But wait a second. They’re really blaming God, for God is the one who has led them here. Beloved, whenever you start blaming God for the tight spot you’re in, you are only going to go deeper into despair. 


So, Moses preaches a sermon to them here, and what a sermon it is. Maybe it’s the sermon you need to hear today.


“Fear not, stand firm, and see the salvation of the Lord, which he will work for you today. For the Egyptians whom you see today, you shall never see again. The Lord will fight for you, and you have only to be silent.”(verses 13-14)


God tells Moses in verse 16: 


“Lift up your staff and stretch out your hand over the sea and divide it, that the people of Israel may go through the sea on dry ground.”


Continuing now in verses 17-18, the Lord says:


“I will harden the hearts of the Egyptians so that they shall go in after them, and I will get glory over Pharaoh and all his host, his chariots, and his horsemen. And the Egyptians shall know that I am the Lord.”


And with that, God moves that pillar of cloud and fire between them and the army of Egypt so they can’t see the Israelites crossing over.


Keep in mind that this Red Sea has to part a good mile or two wide in order for two million people to walk through. This isn’t a little path through the sea.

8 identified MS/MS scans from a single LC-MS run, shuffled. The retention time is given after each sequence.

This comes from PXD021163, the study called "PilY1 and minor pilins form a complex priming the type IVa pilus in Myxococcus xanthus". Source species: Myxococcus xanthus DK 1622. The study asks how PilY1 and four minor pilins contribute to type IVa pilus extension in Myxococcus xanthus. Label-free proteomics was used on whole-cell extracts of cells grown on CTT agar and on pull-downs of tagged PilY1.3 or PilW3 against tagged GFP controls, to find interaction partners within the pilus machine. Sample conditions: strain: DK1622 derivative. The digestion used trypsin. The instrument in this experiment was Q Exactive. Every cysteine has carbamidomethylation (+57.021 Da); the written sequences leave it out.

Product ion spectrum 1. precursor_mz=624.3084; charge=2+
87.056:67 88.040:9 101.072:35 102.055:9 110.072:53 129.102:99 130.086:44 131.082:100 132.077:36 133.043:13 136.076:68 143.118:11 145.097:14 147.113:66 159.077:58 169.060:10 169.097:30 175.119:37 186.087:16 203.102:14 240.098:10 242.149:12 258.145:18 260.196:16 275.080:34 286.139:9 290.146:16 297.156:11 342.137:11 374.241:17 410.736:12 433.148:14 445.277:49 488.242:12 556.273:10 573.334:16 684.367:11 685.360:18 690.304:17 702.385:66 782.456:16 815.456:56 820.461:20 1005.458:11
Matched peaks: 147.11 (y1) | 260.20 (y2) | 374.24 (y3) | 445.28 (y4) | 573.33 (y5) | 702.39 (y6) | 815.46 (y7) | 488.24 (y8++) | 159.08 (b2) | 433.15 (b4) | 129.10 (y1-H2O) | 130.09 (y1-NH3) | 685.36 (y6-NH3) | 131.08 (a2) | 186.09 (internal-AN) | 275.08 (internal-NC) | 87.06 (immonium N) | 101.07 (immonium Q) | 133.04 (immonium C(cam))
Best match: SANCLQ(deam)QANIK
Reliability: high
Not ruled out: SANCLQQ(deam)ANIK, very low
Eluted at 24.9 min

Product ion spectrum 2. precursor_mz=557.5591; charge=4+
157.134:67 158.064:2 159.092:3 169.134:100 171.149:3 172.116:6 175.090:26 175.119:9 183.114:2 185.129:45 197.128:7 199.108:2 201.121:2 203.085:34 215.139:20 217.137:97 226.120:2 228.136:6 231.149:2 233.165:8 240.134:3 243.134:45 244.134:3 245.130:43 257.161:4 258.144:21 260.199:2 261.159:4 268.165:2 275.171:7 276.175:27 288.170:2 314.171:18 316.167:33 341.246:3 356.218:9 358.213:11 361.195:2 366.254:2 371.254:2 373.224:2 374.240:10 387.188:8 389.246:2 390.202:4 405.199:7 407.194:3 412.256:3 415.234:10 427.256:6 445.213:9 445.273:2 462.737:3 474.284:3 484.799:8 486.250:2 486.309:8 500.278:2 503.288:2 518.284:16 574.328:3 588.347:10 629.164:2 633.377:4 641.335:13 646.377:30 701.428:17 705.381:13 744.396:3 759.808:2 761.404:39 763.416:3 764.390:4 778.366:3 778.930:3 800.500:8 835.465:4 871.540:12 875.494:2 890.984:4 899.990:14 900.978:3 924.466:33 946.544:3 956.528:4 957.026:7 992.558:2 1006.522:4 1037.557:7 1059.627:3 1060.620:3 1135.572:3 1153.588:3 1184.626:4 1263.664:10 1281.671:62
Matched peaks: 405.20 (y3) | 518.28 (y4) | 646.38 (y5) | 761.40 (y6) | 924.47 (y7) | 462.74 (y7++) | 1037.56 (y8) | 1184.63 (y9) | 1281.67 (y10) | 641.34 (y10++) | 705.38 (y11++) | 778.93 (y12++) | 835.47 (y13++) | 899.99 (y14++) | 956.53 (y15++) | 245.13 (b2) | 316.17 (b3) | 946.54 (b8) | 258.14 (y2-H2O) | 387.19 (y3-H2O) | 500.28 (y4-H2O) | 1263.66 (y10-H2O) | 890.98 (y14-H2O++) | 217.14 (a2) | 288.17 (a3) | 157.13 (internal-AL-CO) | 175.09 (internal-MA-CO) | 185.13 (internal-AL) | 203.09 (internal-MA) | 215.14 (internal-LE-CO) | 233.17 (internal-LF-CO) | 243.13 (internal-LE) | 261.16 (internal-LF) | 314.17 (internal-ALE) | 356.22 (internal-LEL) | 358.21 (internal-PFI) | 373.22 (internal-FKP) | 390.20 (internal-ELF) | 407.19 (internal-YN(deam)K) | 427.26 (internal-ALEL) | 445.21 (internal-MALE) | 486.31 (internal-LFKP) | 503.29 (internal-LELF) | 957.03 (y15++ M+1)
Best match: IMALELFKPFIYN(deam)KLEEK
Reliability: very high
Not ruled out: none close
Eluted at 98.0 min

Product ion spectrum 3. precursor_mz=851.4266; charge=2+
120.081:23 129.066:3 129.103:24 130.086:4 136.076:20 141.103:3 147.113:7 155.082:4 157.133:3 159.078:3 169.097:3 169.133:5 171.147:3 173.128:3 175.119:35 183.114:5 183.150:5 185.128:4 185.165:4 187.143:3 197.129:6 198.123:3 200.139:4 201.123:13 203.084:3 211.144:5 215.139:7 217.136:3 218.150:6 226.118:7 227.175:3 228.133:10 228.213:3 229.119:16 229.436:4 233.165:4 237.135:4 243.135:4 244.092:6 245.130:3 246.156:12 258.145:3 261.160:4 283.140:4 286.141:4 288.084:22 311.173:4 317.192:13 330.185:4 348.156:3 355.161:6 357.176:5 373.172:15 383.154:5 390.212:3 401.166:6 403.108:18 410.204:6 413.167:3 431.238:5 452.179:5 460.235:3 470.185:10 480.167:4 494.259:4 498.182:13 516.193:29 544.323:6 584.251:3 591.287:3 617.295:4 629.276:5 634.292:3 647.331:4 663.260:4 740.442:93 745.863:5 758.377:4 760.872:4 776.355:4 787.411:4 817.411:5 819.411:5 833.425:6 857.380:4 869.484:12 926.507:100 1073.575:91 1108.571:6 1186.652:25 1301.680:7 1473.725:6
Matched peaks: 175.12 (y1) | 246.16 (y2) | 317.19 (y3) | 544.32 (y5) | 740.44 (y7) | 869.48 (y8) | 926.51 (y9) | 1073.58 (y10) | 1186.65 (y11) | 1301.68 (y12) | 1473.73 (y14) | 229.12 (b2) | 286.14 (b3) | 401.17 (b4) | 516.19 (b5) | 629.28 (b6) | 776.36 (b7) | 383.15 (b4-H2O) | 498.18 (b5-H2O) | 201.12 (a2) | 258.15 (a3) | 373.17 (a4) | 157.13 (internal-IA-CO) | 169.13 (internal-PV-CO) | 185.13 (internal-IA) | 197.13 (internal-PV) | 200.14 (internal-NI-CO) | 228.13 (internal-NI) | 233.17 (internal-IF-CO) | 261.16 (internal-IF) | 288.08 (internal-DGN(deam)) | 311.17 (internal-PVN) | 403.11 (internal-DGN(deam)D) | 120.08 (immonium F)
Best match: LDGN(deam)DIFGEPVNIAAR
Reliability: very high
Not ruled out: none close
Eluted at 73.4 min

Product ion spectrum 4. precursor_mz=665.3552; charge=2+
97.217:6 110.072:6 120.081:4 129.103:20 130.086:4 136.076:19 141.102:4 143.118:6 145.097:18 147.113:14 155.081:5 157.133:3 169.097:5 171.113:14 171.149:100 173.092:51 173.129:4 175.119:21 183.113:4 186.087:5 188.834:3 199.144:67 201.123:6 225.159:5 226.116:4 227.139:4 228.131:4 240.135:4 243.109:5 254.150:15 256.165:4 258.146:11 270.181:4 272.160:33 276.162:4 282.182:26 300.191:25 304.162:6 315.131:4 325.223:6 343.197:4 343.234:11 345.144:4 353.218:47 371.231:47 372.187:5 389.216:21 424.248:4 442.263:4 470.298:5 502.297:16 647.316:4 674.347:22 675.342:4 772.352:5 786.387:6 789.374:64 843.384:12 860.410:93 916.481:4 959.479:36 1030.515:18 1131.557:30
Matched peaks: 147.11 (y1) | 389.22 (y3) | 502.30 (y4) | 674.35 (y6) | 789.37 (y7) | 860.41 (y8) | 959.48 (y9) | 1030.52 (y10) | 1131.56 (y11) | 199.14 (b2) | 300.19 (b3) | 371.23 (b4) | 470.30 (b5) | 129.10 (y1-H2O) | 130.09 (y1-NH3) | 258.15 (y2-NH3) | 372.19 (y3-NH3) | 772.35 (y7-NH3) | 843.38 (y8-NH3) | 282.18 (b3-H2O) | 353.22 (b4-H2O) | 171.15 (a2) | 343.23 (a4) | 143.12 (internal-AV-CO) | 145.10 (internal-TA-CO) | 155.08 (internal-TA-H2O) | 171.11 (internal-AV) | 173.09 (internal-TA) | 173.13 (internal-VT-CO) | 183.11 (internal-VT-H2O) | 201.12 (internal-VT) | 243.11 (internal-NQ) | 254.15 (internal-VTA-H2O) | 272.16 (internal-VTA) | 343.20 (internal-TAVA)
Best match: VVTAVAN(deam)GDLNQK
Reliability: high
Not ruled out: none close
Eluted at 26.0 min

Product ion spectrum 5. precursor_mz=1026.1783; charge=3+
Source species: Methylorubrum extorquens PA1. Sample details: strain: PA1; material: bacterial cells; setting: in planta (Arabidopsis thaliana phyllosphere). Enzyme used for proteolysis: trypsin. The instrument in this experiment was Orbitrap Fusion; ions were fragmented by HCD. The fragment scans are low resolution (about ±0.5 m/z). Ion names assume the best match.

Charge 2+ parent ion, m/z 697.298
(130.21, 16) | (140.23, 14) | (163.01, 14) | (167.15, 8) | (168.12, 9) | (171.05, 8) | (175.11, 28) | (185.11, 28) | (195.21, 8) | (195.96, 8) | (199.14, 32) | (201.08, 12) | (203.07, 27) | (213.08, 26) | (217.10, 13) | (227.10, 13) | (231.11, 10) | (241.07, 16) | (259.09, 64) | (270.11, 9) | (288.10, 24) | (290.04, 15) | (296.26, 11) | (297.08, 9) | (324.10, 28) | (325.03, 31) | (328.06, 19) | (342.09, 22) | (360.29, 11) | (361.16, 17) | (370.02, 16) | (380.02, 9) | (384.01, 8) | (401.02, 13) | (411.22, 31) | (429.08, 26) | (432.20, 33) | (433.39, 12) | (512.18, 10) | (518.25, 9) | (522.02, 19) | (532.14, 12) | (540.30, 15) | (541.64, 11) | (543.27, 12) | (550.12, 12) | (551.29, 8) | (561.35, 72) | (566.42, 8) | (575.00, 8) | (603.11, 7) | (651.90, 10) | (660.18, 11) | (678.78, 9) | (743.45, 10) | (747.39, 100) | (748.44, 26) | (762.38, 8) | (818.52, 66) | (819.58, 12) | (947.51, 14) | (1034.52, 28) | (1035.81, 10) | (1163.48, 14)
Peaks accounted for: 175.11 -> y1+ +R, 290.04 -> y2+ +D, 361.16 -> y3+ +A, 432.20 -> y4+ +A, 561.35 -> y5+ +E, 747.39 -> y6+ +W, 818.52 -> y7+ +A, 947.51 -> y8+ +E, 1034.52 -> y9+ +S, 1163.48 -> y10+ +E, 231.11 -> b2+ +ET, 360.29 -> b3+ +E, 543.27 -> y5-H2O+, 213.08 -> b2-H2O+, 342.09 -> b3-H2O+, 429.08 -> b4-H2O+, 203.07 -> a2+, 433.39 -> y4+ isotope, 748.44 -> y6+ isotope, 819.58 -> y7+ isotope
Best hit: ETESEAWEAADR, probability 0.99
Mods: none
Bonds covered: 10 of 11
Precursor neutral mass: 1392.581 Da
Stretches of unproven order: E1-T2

Once Israel has crossed over, that pillar of cloud is removed, and the Egyptians see what’s happening and make a run through the dry seabed after them. We read in verses 24-25: 


The Lord … threw the Egyptian forces into a panic, clogging their chariot wheels so that they drove heavily. And the Egyptians said, “Let us flee from before Israel, for the Lord fights for them.”


But it’s too late to flee. The waters return, completely destroying the Egyptian army. My friend, this is a terrifying picture of the coming judgment of God against all who reject Him and one day stand before Him. - PQ


Let me point out some practical truths for us today in this Wisdom Journey.


First, difficulties are designed by God to develop trust. Verse 31 says:


“Israel saw the great power that the Lord used against the Egyptians, so the people feared the Lord, and they believed in the Lord.”